And one day I shout at the potter.."Look...Snape Lane ...lets go up there."

I've started taking pics of this magic little secret lane regularly as the seasons change.
We went on Sunday and these are the up to date snaps of it.
No white lines here.
Very little traffic...and how I love the way the fields have been given appropriate titles. 

  ...that's me and my shadow...Gerry Snape

...we stop at the first bend in the road to see the view over the countryside...

...the hedges have been given their autumn coiffure...ancient hedges protecting even older stone walls...I think of Robert Frost's wonderful poem about dividing and protecting neighbours...


...this was our discovery on Sunday...the naming of dad often talked about the names of the fields at his home farm in meant so much to him and he would recite them to us in our city lives...

...this one is "The Pond Field"...where sheep graze on the gentle hill that dips down into it...
...and Snape Top the top...

..up into the top of the lane and the road is bounded by high stone walls covered in ancient roots of 
ivy....I go to see what they have twisted around this year and gather the dead branches from the fallen leaves underneath...

...looking west to the top of the hill under the yellowing canopy of late autumn trees....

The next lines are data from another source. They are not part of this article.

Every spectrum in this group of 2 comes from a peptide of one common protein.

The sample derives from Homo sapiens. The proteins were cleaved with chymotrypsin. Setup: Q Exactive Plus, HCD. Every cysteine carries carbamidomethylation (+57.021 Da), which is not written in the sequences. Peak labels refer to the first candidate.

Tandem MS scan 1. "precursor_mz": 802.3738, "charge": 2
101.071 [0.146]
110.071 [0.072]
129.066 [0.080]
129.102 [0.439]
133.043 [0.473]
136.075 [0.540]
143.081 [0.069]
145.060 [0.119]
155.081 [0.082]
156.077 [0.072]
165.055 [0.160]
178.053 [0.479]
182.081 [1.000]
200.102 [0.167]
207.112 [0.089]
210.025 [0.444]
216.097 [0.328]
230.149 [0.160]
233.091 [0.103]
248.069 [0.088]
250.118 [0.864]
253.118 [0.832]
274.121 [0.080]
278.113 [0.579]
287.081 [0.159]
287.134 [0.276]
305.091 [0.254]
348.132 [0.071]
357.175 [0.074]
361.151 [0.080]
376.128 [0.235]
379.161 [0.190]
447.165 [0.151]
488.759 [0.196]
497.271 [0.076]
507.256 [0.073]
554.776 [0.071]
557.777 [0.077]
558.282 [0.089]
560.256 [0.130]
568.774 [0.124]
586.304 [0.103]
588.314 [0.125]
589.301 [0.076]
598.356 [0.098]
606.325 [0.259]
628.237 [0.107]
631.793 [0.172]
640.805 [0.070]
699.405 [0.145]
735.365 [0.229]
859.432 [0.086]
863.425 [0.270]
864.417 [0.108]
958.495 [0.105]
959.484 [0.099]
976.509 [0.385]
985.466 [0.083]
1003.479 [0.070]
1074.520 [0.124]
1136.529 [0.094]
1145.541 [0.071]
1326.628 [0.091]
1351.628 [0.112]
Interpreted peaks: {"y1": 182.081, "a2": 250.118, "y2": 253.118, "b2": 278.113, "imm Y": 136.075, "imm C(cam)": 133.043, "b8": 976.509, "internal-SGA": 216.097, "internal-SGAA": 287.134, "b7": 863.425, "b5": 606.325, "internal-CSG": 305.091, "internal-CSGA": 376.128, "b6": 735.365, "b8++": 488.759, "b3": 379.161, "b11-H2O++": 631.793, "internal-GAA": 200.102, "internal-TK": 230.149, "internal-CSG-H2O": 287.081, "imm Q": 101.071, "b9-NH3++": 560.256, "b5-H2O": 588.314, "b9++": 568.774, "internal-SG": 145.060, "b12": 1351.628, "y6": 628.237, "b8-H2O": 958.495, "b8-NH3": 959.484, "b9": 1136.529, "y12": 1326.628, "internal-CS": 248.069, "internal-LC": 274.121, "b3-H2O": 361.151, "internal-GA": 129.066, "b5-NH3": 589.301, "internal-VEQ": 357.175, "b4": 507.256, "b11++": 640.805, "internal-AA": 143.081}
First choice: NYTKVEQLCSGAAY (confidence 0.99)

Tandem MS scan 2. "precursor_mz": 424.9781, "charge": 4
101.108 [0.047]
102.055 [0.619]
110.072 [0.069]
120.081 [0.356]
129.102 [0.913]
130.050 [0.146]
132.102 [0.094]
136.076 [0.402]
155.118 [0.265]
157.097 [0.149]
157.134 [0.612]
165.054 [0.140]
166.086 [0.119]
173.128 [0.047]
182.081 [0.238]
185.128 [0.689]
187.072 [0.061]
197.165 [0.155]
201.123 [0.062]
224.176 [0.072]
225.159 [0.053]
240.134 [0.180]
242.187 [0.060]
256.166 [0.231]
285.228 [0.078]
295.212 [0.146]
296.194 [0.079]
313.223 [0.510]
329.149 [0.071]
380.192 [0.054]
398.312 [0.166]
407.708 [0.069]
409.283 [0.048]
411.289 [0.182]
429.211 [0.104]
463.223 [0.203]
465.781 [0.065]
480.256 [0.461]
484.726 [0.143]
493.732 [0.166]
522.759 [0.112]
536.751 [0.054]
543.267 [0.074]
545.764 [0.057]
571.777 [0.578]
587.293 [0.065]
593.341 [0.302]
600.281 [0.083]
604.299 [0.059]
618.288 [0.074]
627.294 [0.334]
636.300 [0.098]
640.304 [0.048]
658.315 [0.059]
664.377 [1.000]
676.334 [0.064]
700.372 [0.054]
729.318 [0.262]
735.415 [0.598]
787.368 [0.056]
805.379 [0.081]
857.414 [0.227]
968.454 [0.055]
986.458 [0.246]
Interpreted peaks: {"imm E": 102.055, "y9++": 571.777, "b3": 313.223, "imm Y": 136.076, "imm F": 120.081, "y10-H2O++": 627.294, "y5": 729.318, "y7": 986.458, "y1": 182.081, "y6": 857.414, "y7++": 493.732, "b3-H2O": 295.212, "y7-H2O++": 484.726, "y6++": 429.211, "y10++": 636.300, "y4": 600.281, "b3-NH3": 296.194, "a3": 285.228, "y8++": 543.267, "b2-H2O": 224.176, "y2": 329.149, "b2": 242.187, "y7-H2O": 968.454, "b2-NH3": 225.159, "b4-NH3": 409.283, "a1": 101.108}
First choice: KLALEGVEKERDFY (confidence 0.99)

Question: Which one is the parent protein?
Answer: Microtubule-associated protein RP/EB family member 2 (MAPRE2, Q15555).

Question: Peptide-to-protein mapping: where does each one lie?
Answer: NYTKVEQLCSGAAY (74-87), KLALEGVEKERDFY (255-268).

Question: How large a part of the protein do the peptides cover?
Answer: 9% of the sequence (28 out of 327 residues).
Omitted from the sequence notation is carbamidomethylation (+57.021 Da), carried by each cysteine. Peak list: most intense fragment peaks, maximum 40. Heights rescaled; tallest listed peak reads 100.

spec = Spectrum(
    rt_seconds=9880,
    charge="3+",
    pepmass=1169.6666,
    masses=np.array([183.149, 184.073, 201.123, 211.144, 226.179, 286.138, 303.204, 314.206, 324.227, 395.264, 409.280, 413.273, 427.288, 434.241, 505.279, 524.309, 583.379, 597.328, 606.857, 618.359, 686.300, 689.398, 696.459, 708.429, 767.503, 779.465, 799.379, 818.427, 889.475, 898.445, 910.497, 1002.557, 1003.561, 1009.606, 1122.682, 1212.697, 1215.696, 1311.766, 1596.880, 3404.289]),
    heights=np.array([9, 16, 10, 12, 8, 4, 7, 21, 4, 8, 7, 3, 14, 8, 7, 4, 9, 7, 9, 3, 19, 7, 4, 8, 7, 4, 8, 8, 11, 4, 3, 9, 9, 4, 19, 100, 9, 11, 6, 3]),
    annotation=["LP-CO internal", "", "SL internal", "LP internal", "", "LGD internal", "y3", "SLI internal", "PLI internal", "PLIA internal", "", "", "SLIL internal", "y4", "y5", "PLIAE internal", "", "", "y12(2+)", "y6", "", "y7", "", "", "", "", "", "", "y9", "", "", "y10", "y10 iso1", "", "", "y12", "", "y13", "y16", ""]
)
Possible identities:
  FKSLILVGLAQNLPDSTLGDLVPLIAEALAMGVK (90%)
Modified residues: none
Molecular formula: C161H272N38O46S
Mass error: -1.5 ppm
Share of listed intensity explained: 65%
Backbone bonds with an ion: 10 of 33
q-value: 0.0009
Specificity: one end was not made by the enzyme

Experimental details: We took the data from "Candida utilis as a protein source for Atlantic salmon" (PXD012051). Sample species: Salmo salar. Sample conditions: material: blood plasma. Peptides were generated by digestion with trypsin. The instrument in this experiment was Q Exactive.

...looking east back to where we have come...

...light and shade and a view through to old established trees...

...and sunlight filters through to light the ivy casting many blue shadows on the stones...

I can't write any poetry yet about this lane.
It's almost too much to think that way yet.
And I'm not giving you directions to get to's secret.
Maybe one day.

Friday, November 10

The Last of the Roses

It's cold today and the north wind is making it feel even colder.
The potter has lit the fire in the front room with the ash logs he bought from  our young neighbour.. They burn slowly and burn with a steady heat and there are no sparks flying from them.
I'm always glad of that.
I'm wrapped up in my Donegal mohair rug to write this at the P.C.
I find it very hard to steel myself each year as I help my sister (@rosiemcclellandart) with her Donegal workshop in the summer. That's because I would buy a handwoven rug every year if I could ...they are so delicious.  Can I really call a mohair rug ...delicious?...I just have.
This post is really about the cold wind today...I've been sidetracked...

We have two standard rose bushes in the small front gardens. One either side of the door.
They've been there for thirty years or more and always surprise me with the abundance of pretty little pink roses.
I suppose I bought them in memory of my dad. I loved his garden and especially loved the roses he planted there.
But today the wind threatens to finish them off by blowing the last few petals from the trees.